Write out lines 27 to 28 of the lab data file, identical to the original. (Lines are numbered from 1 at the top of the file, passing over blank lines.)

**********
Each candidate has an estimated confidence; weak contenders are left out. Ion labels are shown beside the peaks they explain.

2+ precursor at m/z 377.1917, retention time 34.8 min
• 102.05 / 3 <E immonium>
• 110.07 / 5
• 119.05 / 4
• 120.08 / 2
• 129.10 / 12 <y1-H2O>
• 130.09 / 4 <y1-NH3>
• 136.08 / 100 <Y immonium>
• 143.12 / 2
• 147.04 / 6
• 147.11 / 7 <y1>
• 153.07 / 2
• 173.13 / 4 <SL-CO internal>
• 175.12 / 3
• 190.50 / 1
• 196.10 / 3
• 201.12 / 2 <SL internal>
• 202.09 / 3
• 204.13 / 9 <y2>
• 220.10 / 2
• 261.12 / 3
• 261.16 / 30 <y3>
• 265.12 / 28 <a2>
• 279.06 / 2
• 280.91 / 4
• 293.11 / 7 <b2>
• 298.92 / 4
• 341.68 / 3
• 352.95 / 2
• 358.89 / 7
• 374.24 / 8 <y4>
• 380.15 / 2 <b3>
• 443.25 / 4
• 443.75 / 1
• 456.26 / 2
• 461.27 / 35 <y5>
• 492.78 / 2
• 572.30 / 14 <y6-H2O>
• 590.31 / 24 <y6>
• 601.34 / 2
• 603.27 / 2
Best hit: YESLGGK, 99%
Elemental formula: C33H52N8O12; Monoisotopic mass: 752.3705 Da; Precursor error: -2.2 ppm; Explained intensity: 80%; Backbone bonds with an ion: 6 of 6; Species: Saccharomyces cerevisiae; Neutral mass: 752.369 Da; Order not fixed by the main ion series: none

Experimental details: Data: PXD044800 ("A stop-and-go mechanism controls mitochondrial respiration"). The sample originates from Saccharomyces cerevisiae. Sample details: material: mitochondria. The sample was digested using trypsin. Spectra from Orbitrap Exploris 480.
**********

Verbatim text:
• 293.11 / 7 <b2>
• 298.92 / 4